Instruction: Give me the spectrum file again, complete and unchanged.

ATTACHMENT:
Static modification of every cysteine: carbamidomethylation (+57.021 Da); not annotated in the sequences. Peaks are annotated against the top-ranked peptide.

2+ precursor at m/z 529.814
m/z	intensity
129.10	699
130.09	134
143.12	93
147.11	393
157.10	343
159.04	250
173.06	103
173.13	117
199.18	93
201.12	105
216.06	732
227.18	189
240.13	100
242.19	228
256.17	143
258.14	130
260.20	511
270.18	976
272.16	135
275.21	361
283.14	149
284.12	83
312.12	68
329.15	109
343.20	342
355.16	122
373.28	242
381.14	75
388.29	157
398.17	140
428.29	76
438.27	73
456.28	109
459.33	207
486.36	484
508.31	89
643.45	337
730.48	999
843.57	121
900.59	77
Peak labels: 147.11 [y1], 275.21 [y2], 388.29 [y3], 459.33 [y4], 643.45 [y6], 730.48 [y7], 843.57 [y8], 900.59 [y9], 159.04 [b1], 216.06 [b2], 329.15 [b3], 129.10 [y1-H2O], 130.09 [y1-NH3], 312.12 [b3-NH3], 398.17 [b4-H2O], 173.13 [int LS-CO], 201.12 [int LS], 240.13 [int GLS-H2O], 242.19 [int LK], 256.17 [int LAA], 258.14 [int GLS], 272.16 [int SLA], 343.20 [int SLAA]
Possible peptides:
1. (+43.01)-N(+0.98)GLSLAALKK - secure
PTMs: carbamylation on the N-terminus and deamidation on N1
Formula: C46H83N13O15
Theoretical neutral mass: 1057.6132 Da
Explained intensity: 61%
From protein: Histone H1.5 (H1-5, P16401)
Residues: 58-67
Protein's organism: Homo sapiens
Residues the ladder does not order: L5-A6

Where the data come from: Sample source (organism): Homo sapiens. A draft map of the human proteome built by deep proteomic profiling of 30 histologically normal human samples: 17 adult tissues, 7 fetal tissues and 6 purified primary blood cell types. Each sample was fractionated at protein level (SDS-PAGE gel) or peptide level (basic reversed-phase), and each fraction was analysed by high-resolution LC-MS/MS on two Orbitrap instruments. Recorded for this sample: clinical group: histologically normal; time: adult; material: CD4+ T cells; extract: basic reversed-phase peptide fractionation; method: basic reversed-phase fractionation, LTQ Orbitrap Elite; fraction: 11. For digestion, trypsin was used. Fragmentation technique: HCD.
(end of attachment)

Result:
Static modification of every cysteine: carbamidomethylation (+57.021 Da); not annotated in the sequences. Peaks are annotated against the top-ranked peptide.

2+ precursor at m/z 529.814
m/z	intensity
129.10	699
130.09	134
143.12	93
147.11	393
157.10	343
159.04	250
173.06	103
173.13	117
199.18	93
201.12	105
216.06	732
227.18	189
240.13	100
242.19	228
256.17	143
258.14	130
260.20	511
270.18	976
272.16	135
275.21	361
283.14	149
284.12	83
312.12	68
329.15	109
343.20	342
355.16	122
373.28	242
381.14	75
388.29	157
398.17	140
428.29	76
438.27	73
456.28	109
459.33	207
486.36	484
508.31	89
643.45	337
730.48	999
843.57	121
900.59	77
Peak labels: 147.11 [y1], 275.21 [y2], 388.29 [y3], 459.33 [y4], 643.45 [y6], 730.48 [y7], 843.57 [y8], 900.59 [y9], 159.04 [b1], 216.06 [b2], 329.15 [b3], 129.10 [y1-H2O], 130.09 [y1-NH3], 312.12 [b3-NH3], 398.17 [b4-H2O], 173.13 [int LS-CO], 201.12 [int LS], 240.13 [int GLS-H2O], 242.19 [int LK], 256.17 [int LAA], 258.14 [int GLS], 272.16 [int SLA], 343.20 [int SLAA]
Possible peptides:
1. (+43.01)-N(+0.98)GLSLAALKK - secure
PTMs: carbamylation on the N-terminus and deamidation on N1
Formula: C46H83N13O15
Theoretical neutral mass: 1057.6132 Da
Explained intensity: 61%
From protein: Histone H1.5 (H1-5, P16401)
Residues: 58-67
Protein's organism: Homo sapiens
Residues the ladder does not order: L5-A6

Where the data come from: Sample source (organism): Homo sapiens. A draft map of the human proteome built by deep proteomic profiling of 30 histologically normal human samples: 17 adult tissues, 7 fetal tissues and 6 purified primary blood cell types. Each sample was fractionated at protein level (SDS-PAGE gel) or peptide level (basic reversed-phase), and each fraction was analysed by high-resolution LC-MS/MS on two Orbitrap instruments. Recorded for this sample: clinical group: histologically normal; time: adult; material: CD4+ T cells; extract: basic reversed-phase peptide fractionation; method: basic reversed-phase fractionation, LTQ Orbitrap Elite; fraction: 11. For digestion, trypsin was used. Fragmentation technique: HCD.